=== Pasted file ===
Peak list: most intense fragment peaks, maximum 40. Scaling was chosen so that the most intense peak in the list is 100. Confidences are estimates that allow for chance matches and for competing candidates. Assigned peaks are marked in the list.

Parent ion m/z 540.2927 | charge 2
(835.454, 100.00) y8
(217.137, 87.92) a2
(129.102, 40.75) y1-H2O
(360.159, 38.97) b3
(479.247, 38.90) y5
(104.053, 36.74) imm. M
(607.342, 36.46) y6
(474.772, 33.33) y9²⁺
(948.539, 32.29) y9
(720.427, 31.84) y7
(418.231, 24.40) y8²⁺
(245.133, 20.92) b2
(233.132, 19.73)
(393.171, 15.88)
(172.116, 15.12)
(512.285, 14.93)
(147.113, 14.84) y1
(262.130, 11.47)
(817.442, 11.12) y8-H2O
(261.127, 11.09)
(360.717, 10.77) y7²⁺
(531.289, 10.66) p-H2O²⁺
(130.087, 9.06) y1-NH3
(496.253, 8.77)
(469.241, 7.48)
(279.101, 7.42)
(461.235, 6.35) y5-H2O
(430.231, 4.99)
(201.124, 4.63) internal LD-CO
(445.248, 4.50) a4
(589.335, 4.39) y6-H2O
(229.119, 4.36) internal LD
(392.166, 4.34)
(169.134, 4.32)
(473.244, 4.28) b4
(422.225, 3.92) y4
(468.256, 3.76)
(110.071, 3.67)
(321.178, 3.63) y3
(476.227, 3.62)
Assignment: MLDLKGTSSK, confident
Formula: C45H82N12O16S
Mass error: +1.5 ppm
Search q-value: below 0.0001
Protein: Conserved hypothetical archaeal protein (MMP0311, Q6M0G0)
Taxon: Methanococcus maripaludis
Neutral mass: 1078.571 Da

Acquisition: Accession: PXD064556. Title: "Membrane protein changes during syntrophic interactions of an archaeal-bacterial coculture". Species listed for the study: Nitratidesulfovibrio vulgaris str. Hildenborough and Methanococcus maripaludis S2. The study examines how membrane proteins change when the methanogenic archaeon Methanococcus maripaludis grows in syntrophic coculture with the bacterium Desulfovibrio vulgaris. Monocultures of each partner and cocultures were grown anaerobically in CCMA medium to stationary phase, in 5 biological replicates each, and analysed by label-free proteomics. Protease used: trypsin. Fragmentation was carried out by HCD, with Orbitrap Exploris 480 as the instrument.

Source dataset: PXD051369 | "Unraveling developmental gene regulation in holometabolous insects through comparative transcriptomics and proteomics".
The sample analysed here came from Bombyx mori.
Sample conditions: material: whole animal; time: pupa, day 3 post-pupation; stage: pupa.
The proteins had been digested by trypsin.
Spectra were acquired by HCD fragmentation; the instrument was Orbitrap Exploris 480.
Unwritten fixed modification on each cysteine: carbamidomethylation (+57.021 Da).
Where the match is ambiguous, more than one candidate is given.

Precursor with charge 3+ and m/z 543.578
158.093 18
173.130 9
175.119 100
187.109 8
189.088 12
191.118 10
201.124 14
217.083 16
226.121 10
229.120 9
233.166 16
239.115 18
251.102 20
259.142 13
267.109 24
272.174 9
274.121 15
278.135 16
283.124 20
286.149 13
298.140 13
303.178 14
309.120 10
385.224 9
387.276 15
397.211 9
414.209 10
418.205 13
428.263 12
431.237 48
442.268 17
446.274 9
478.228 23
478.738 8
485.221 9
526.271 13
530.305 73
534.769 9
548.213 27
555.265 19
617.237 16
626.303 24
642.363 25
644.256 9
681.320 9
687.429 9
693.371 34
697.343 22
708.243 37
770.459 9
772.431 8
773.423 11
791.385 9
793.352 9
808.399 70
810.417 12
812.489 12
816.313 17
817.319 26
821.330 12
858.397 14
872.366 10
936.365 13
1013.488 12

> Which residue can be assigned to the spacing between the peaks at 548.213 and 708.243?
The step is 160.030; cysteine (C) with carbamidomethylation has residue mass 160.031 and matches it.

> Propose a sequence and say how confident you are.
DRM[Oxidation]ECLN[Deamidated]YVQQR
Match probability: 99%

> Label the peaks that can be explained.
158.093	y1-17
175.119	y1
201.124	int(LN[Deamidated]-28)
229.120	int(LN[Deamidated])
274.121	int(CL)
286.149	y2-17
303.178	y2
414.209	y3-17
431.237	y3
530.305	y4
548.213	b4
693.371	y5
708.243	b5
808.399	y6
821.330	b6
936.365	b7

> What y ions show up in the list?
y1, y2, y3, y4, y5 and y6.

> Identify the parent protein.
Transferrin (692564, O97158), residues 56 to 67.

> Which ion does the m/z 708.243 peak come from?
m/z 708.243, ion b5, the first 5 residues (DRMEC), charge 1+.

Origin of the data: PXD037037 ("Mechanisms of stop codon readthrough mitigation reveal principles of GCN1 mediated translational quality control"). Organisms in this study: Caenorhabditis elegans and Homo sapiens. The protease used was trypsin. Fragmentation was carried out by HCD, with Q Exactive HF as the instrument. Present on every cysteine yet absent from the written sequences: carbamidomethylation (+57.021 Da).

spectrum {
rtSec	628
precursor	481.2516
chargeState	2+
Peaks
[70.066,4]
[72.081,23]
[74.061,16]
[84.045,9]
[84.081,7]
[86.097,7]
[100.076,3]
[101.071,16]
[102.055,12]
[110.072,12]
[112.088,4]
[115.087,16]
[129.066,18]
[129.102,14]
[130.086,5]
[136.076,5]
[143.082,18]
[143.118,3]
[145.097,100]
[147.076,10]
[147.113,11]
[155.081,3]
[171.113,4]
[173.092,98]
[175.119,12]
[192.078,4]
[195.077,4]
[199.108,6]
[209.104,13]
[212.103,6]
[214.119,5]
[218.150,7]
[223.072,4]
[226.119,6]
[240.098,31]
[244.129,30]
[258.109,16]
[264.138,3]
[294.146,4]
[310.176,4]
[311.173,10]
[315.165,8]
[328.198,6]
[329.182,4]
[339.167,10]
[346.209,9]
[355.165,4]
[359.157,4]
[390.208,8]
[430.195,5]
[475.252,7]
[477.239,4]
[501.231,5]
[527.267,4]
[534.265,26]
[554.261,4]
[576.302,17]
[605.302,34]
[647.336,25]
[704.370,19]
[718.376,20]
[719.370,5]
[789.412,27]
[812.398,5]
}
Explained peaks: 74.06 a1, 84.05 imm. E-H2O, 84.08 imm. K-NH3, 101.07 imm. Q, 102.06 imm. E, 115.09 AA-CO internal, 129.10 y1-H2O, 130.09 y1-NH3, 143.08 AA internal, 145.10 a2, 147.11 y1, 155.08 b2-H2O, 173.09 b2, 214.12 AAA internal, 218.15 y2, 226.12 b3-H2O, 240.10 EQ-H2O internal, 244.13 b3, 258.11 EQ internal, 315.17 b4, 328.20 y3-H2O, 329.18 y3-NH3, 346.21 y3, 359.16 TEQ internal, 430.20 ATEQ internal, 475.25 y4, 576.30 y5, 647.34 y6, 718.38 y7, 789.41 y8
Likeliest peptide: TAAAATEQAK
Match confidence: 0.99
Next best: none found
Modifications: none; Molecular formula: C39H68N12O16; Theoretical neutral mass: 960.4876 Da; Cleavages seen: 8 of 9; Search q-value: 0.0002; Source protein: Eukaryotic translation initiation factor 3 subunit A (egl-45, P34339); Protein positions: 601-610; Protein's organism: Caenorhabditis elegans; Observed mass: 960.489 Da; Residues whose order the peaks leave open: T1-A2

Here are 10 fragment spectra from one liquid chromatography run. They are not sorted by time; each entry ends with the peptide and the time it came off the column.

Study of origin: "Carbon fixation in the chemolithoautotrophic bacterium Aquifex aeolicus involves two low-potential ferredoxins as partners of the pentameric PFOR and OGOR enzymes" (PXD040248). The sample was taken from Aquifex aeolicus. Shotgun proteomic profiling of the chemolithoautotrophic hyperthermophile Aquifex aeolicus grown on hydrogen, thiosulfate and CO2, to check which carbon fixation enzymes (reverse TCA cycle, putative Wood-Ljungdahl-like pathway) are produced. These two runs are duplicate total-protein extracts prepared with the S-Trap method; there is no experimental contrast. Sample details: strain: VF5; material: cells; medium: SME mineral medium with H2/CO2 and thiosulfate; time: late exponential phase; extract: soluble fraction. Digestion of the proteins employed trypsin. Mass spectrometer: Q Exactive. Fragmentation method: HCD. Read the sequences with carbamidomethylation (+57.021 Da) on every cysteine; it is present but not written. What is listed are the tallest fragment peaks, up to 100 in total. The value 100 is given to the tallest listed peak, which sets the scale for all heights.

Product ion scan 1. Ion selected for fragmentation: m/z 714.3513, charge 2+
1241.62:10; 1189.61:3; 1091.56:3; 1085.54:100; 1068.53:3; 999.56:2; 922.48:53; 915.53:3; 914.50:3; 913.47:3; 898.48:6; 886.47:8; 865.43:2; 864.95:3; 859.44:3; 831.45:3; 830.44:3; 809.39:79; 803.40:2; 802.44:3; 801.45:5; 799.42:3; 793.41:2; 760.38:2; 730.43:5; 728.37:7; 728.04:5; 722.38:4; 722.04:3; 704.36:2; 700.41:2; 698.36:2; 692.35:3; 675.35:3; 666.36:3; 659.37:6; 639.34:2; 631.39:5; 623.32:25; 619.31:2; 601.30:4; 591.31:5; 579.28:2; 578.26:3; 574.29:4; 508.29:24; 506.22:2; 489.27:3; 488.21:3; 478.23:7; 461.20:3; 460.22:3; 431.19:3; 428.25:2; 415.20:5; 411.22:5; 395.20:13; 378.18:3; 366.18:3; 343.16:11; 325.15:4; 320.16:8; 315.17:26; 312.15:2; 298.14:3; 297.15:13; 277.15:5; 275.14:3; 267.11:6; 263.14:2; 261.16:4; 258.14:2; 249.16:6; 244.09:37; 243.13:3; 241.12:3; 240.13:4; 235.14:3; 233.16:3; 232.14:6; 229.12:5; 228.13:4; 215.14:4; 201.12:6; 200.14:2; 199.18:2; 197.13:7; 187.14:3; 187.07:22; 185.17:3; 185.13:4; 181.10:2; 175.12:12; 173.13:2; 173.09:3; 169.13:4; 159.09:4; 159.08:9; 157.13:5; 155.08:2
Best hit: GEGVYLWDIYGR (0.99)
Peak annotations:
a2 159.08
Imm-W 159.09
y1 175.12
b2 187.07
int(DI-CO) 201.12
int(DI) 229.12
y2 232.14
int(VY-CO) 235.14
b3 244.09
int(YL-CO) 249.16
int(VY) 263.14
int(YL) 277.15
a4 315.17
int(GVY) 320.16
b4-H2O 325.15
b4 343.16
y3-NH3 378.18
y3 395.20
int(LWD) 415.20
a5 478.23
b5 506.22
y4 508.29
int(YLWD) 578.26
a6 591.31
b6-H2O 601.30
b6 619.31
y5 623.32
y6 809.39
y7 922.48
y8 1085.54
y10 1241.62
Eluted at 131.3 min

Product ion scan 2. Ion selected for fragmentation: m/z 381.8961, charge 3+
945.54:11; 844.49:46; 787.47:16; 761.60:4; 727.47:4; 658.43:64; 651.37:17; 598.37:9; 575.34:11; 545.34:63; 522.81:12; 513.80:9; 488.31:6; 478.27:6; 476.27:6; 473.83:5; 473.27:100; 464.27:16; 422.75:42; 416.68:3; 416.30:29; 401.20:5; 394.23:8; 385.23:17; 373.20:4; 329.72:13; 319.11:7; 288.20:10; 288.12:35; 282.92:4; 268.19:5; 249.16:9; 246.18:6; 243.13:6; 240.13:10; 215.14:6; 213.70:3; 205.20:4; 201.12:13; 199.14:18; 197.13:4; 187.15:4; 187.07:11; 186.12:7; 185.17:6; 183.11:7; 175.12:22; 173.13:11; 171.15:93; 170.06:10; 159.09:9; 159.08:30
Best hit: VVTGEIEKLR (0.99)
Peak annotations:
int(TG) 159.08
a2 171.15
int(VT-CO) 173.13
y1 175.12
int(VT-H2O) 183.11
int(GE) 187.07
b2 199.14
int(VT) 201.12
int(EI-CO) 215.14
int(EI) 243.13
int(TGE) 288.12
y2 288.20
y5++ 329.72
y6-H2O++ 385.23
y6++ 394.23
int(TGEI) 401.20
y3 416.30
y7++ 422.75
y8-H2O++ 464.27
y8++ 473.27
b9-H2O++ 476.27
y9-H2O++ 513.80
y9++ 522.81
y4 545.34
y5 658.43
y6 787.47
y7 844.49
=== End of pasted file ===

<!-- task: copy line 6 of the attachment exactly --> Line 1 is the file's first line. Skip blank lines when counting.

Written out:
(360.159, 38.97) b3